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'Critical junction' could yield new treatment for Alzheimer's

'Critical junction' could yield new treatment for Alzheimer's
13th February 2012

The identification of a critical junction in the brain could lead to new treatments for Alzheimer's disease, according to a recent study.

Researchers have found an area considered to be the doorway to the hippocampus, which is key for transforming daily experiences into lasting memories.

The hippocampus is the source of the learning capacity in humans, allowing people to remember vital information.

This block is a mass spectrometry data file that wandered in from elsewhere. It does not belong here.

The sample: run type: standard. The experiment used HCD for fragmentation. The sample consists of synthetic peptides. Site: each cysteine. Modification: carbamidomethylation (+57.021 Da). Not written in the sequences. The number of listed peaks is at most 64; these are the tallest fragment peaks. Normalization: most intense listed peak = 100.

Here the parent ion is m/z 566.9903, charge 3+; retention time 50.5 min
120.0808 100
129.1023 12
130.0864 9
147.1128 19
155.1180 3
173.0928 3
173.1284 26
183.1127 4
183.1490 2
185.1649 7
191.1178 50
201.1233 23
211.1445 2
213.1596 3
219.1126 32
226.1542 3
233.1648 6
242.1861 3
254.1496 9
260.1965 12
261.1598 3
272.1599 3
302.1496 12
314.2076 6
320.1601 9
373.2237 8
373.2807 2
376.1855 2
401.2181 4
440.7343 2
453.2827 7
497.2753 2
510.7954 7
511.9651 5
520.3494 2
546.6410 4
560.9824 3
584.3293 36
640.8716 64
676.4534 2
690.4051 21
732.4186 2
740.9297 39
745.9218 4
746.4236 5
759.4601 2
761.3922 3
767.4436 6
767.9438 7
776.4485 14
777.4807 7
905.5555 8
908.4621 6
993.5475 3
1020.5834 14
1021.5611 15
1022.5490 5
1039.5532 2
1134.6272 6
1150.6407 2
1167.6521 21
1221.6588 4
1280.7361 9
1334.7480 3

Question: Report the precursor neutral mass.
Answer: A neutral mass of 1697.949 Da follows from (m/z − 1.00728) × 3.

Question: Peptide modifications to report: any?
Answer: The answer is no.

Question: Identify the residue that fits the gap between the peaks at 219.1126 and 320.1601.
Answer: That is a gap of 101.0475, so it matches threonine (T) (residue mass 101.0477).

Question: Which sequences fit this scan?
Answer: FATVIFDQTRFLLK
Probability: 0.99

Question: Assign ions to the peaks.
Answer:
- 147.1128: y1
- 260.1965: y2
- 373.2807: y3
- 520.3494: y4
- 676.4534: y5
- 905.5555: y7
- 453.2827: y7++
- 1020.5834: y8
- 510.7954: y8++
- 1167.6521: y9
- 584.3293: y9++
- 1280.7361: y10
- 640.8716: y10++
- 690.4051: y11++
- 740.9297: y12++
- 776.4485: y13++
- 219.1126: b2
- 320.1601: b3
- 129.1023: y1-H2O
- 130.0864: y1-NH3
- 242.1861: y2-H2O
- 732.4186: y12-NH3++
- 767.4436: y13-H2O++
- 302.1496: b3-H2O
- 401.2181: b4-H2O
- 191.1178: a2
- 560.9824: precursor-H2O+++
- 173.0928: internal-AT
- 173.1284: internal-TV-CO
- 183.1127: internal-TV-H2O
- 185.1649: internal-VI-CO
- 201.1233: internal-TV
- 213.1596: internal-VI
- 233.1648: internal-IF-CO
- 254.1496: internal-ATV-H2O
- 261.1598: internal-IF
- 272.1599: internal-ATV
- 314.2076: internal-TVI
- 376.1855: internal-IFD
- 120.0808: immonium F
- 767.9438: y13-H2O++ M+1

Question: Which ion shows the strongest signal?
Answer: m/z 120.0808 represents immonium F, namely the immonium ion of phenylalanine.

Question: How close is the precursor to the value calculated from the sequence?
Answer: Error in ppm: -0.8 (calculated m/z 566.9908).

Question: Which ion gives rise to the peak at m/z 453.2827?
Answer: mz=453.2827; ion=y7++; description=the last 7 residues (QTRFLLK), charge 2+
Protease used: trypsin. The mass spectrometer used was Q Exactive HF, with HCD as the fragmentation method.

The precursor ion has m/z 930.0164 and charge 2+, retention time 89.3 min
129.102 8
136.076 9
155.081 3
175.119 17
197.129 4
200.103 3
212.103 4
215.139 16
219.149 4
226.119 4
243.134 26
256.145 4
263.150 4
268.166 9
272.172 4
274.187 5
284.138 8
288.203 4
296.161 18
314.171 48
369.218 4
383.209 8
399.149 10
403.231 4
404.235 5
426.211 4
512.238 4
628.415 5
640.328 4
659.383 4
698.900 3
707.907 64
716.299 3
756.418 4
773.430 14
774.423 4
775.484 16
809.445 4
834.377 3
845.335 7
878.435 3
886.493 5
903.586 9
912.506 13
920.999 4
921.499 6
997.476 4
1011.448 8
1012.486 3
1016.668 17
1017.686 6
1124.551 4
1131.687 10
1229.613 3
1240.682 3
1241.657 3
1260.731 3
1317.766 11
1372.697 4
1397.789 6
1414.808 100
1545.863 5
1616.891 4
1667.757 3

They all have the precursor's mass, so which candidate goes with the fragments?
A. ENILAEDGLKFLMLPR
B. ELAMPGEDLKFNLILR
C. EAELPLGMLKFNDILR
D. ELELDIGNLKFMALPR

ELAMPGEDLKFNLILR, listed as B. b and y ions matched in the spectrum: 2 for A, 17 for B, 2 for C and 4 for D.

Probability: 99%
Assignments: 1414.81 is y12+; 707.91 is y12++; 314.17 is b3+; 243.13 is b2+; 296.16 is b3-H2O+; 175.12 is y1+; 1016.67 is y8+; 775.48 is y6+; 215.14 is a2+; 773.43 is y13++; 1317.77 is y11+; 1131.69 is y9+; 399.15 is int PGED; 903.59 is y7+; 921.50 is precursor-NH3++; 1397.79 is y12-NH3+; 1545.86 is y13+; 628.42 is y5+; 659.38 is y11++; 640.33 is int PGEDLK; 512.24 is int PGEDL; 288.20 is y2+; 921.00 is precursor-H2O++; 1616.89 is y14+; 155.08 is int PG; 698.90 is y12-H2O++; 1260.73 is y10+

It is believed that by stimulating the entorhinal cortex with electrical impulses memory can be strengthened, providing a solution for symptoms experienced by those with Alzheimer's disease.

The discovery was made when observing seven epilepsy patients who had electrodes implanted in their brain to locate the origin of their seizures.

When monitoring the electrodes it was found that when nerve fibres where stimulated in patients, landmarks could be identified.

A spokesperson from the Alzheimer's Society commented: "We still don't know exactly what happens in the brains of people with Alzheimer's to cause symptoms such as memory problems.

"Research which could broaden our knowledge of this is therefore essential."

However, the Alzheimer's Society warns that more research is needed in a larger and more targeted study before scientists can begin to develop an effective treatment.

Find out more about Alzheimer's disease care at Barchester homes.